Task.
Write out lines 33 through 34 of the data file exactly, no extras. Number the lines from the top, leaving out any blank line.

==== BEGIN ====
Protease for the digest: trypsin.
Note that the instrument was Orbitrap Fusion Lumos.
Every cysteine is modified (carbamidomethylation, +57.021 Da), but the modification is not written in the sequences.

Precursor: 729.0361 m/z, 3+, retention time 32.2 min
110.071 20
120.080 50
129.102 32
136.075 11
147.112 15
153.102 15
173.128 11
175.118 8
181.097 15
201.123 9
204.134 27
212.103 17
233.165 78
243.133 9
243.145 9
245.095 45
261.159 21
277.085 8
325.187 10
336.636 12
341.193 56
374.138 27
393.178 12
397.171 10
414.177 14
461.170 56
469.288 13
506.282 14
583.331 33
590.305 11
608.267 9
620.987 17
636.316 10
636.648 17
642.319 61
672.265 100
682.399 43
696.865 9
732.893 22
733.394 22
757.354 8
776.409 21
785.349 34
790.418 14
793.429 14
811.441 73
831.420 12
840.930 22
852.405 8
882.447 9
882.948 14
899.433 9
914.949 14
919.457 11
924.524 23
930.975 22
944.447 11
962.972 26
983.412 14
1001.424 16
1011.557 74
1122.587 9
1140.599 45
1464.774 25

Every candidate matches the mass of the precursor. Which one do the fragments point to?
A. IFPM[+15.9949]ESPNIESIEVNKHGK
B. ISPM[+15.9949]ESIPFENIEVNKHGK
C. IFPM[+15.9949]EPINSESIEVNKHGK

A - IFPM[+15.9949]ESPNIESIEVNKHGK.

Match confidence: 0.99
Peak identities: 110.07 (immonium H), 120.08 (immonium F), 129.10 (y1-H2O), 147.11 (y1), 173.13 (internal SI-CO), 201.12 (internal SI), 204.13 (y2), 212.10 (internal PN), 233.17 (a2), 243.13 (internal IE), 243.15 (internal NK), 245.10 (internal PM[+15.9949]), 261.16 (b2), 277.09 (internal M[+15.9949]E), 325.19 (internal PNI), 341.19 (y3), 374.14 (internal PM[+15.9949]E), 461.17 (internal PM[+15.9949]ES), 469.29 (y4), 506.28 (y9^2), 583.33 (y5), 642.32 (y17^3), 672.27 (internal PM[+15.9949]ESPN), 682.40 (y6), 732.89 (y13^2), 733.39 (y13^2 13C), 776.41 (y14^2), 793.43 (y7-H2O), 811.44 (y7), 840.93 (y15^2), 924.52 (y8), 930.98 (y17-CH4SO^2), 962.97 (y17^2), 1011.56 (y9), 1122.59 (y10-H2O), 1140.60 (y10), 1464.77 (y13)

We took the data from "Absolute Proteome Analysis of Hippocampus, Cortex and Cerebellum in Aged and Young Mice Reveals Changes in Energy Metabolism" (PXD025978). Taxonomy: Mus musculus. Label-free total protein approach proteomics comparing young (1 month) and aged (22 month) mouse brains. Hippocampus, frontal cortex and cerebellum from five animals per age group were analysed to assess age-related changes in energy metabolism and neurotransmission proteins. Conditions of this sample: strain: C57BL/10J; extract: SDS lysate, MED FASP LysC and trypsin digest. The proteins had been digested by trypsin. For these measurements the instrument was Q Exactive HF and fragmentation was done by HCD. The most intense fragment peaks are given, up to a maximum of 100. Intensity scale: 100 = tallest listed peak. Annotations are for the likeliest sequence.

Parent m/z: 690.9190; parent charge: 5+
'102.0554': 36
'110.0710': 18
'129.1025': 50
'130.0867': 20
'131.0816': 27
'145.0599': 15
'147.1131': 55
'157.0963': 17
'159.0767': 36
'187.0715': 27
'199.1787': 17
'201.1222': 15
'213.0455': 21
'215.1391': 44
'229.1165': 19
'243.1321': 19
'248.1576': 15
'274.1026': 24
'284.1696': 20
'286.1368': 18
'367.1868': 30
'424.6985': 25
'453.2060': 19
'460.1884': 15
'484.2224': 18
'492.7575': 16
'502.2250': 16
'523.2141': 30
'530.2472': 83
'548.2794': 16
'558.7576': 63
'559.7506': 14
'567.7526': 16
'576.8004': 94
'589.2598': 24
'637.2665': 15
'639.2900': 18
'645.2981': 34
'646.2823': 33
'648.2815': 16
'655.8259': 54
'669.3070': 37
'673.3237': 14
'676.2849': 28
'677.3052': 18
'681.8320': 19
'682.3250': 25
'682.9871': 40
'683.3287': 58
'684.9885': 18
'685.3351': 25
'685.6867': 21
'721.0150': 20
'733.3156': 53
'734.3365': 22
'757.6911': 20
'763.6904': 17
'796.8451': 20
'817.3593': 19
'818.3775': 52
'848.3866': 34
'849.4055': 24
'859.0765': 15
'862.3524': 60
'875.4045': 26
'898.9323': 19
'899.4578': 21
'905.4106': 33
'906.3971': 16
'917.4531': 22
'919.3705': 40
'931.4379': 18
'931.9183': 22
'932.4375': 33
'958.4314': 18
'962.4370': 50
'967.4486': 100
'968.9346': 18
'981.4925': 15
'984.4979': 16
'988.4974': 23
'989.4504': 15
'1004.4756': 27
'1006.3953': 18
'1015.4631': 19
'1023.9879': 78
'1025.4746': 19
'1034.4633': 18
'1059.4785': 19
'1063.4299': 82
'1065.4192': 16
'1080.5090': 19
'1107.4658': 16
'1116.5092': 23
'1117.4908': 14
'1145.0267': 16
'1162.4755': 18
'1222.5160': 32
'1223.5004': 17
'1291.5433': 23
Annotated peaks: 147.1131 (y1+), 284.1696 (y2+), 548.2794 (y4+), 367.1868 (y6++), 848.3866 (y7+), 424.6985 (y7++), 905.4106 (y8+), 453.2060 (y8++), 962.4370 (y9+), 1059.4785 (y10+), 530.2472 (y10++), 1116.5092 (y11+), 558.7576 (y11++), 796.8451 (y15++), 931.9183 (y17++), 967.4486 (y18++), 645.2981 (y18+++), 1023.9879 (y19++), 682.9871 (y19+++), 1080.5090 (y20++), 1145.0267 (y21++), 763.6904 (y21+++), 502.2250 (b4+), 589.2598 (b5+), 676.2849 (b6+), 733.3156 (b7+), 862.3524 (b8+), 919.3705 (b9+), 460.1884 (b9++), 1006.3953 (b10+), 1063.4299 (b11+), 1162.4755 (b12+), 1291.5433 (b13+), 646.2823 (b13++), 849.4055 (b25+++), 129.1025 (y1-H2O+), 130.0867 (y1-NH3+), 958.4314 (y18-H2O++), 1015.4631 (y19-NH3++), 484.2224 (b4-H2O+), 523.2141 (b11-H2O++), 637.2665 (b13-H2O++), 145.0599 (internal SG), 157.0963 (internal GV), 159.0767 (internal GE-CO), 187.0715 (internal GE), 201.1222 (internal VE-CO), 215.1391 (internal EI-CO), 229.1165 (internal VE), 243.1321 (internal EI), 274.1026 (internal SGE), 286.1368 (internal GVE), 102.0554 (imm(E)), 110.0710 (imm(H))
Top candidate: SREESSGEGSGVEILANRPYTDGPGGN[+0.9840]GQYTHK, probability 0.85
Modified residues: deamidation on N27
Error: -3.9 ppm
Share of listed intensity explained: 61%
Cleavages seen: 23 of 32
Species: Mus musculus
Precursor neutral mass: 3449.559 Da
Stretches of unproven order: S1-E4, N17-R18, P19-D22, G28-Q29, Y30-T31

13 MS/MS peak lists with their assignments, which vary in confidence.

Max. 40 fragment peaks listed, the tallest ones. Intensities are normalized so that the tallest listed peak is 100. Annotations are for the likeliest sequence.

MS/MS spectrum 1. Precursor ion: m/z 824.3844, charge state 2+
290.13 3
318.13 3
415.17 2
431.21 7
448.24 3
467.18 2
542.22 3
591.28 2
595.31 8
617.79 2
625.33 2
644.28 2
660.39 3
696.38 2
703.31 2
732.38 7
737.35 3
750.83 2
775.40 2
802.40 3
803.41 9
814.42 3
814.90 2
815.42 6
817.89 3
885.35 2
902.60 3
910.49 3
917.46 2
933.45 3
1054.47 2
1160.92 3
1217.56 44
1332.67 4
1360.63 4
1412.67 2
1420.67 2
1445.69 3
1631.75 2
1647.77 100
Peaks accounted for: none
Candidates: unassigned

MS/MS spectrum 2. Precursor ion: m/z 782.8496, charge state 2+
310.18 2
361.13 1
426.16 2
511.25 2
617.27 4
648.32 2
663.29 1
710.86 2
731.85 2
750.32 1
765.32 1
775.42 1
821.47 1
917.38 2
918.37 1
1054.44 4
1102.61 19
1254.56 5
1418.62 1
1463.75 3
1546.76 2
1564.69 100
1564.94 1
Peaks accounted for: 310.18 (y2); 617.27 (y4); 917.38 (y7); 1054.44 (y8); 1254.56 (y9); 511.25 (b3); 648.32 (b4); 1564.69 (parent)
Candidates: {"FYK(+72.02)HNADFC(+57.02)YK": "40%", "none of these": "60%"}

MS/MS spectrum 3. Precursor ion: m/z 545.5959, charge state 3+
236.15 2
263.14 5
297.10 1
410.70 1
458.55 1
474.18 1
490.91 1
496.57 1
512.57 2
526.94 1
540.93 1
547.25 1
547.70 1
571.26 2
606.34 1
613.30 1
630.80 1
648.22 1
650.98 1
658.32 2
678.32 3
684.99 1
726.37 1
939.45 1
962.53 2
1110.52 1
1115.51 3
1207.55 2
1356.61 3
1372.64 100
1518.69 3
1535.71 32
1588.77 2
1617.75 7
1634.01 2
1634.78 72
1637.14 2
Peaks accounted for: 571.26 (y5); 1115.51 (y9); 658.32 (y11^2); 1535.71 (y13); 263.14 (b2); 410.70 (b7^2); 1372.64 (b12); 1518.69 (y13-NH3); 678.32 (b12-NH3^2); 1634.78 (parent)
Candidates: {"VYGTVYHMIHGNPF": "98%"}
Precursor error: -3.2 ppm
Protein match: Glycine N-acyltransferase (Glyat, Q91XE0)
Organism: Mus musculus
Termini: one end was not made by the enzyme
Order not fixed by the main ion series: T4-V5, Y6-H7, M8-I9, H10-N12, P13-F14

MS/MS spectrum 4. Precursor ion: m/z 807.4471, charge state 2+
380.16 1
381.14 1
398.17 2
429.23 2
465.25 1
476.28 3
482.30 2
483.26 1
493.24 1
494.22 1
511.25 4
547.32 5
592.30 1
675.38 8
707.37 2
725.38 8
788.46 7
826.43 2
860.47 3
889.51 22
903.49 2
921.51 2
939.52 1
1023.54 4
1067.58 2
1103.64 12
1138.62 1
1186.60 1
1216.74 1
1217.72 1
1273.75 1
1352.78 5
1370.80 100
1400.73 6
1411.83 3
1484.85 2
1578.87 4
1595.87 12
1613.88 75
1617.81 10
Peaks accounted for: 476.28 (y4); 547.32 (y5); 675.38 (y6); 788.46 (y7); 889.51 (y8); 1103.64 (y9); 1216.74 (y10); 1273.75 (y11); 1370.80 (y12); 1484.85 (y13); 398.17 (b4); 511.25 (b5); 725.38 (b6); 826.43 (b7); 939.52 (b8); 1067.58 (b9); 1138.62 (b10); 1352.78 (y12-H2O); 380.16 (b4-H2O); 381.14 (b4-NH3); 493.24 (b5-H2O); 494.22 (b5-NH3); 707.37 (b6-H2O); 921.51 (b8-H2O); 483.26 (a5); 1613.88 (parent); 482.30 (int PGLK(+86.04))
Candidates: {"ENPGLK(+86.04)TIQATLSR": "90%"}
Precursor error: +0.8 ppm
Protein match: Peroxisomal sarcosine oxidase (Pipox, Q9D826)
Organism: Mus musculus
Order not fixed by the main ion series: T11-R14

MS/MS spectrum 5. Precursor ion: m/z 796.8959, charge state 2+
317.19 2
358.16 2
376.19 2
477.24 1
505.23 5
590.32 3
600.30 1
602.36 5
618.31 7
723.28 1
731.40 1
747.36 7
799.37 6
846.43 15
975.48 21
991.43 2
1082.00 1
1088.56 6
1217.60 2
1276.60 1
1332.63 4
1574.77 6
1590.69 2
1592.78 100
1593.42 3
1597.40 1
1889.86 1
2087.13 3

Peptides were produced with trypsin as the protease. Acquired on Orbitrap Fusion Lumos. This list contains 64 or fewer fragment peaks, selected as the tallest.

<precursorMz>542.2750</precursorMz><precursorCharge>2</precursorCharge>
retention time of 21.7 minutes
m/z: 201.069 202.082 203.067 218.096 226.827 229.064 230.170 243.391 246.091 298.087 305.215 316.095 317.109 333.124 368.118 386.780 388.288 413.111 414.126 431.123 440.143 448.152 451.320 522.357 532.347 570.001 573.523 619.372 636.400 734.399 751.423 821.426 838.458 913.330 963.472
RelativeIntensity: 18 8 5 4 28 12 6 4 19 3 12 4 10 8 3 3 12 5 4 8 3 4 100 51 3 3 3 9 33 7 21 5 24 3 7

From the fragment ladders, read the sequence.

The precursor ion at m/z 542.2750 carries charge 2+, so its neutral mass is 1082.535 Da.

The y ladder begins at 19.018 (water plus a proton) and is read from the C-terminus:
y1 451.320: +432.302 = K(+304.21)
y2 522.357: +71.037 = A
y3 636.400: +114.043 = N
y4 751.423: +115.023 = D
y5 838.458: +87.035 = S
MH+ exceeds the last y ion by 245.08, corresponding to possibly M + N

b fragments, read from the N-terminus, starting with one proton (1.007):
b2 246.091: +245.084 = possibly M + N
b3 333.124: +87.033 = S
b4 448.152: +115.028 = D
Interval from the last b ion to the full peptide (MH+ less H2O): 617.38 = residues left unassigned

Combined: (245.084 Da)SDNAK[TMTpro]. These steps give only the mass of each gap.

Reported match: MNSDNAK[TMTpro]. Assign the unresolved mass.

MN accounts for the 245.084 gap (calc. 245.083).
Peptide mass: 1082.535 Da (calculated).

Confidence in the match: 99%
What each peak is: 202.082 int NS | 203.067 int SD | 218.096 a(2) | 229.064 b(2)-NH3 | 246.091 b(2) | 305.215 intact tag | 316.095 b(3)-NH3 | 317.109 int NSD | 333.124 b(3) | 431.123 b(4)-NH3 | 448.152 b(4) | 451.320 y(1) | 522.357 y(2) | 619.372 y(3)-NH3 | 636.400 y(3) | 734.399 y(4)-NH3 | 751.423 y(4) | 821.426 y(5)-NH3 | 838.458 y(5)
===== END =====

583.331 33
590.305 11